Researchers are beginning to identify these brain-specific UBE3A targets6. Last year, Michael Greenberg‘s laboratory at Harvard Medical School identified two protein targets of UBE3A, called ARC and EPHEXIN-5, that affect synaptic receptors — proteins involved in neurotransmission7,8.
Combined with the subtle changes in brain morphology seen in people with Angelman syndrome and autism, these observations support the idea that both are largely disorders of the synapse, the junction between neurons9.
Postmortem studies of Angelman syndrome have revealed brain region-specific reductions in the density of dendritic spines — the sites of connections between neurons. Changes in synapse density and morphology may also be common features of autism spectrum disorders10.
By identifying brain regions with impaired synapses caused by inappropriate UBE3A levels, we aim to understand how disrupted circuits contribute to both Angelman syndrome and autism spectrum disorders.
Research published in the past few years indicates that lack of the UBE3A protein prevents brain circuits from strengthening in response to experiences in the mouse sensory neocortex, a brain region involved in regulating sensory perceptions11,12. For example, in mice, UBE3A is required for ocular dominance plasticity — a well-defined model in which brain circuits are refined in response to experience during a critical period of brain development.
Changes in the ability to modify brain circuits in response to experience could underlie the sensory processing and cognitive deficits associated with Angelman syndrome. Whether excessive UBE3A, as seen in 15q-linked autism, also results in altered circuit plasticity remains to be tested. We suggest that the circuits affected in Angelman syndrome are similar to those disrupted in 15q-linked autism and perhaps other autism spectrum disorders as well.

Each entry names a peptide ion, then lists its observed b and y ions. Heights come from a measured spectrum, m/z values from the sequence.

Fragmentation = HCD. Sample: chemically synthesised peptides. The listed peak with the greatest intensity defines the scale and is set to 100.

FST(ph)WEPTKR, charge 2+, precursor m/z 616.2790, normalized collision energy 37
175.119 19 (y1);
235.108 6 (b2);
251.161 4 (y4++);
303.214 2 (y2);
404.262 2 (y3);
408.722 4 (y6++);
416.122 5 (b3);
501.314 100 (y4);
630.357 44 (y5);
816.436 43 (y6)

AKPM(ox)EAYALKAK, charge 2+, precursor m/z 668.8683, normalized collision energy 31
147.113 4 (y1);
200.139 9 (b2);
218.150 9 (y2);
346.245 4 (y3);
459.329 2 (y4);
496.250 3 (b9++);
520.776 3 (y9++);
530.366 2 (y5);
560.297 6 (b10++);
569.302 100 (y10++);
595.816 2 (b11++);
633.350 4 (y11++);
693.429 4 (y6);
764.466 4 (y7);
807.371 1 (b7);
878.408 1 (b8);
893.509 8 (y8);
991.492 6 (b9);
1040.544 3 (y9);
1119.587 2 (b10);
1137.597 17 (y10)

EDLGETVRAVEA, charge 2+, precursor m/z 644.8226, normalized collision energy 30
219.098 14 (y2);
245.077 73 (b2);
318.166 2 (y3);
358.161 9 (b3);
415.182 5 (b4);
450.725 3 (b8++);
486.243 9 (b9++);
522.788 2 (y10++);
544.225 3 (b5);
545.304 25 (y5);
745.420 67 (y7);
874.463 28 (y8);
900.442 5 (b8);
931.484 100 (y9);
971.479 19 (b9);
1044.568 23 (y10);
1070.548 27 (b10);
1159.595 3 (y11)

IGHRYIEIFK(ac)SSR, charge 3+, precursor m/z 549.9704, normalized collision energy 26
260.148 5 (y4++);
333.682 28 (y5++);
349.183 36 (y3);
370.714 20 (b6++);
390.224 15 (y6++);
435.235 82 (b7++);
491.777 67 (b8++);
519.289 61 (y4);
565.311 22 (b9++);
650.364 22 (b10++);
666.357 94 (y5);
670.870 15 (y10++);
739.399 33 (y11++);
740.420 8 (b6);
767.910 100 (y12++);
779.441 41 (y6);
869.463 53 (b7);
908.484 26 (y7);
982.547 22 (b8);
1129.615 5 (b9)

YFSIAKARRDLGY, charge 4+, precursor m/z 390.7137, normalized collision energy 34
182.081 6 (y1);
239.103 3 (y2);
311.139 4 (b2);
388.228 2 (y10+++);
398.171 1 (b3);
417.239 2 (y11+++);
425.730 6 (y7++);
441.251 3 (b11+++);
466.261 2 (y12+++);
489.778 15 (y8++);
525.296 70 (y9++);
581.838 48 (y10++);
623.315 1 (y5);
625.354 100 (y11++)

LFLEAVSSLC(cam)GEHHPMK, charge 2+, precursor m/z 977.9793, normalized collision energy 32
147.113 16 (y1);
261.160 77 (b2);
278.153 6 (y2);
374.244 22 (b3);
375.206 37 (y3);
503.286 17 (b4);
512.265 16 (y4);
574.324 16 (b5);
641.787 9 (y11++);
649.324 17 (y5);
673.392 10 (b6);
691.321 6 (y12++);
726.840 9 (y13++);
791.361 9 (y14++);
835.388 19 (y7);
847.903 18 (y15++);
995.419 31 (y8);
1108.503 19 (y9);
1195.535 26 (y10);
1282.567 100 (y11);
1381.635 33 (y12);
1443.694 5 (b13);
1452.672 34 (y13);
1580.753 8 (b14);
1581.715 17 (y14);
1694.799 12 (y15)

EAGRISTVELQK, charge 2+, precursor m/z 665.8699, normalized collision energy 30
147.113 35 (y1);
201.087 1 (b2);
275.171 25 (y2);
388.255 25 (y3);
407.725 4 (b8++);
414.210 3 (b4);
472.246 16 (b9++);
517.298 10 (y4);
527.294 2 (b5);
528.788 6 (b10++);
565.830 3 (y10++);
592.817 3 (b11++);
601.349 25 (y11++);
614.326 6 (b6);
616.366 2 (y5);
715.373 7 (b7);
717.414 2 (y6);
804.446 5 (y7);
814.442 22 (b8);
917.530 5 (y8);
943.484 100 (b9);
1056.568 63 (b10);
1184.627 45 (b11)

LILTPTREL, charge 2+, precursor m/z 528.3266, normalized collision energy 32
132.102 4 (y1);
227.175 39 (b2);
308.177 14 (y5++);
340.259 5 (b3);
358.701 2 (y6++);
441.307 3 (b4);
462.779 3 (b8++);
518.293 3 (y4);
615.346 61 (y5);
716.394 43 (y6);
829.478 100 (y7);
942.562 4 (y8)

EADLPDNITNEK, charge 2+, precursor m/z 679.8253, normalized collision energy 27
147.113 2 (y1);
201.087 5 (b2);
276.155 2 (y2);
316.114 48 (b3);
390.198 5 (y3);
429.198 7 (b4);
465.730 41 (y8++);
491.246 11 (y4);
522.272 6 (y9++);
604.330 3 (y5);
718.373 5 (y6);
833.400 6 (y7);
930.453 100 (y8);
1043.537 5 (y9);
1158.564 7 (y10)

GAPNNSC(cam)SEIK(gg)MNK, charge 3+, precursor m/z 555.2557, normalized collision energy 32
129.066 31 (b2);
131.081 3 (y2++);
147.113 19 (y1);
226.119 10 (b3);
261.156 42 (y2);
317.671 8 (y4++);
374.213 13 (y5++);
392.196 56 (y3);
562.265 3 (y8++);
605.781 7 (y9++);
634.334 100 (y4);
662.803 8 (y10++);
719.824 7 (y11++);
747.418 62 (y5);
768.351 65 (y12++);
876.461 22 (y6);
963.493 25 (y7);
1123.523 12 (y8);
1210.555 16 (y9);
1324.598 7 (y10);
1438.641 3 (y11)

Because Angelman syndrome and 15q-linked autism result from a clear genetic cause, these disorders are comparatively more tractable for therapeutic intervention than are other forms of autism. By studying the mechanisms of UBE3A gene imprinting and the role of UBE3A in circuit development, our goal is to help pave the way for novel therapies for both disorders.
Behavioral interventions can partially restore synapse and circuit plasticity in Angelman syndrome mice12. This suggests that the mechanisms underlying synaptic plasticity remain intact in the absence of UBE3A. If the same applies to autism, then behavioral or pharmacological therapies have the potential to restore function.
The identification of pathways relevant to synapse dysfunction in Angelman syndrome and 15q-linked autism will largely be based on the identification of brain-specific UBE3A targets. It is likely that UBE3A substrates accumulate to inappropriately high levels in Angelman syndrome but are degraded to inappropriately low levels in 15q-linked autism. Pharmacological approaches could regulate key UBE3A substrates and the pathways through which they signal.
Because UBE3A targets may be too numerous to address individually, manipulating UBE3A expression levels directly is potentially a more promising therapeutic strategy. Indeed, our laboratory, together with our collaborators Mark Zylka and Bryan Roth, has been awarded a grant from the Simons Foundation, SFARI.org’s parent organization, to identify ways to manipulate UBE3A levels as a treatment for autism spectrum disorders.
Benjamin Philpot is associate professor of cell and molecular physiology at the University of North Carolina School of Medicine. Angela Mabb and Matthew Judson are postdoctoral fellows in his lab.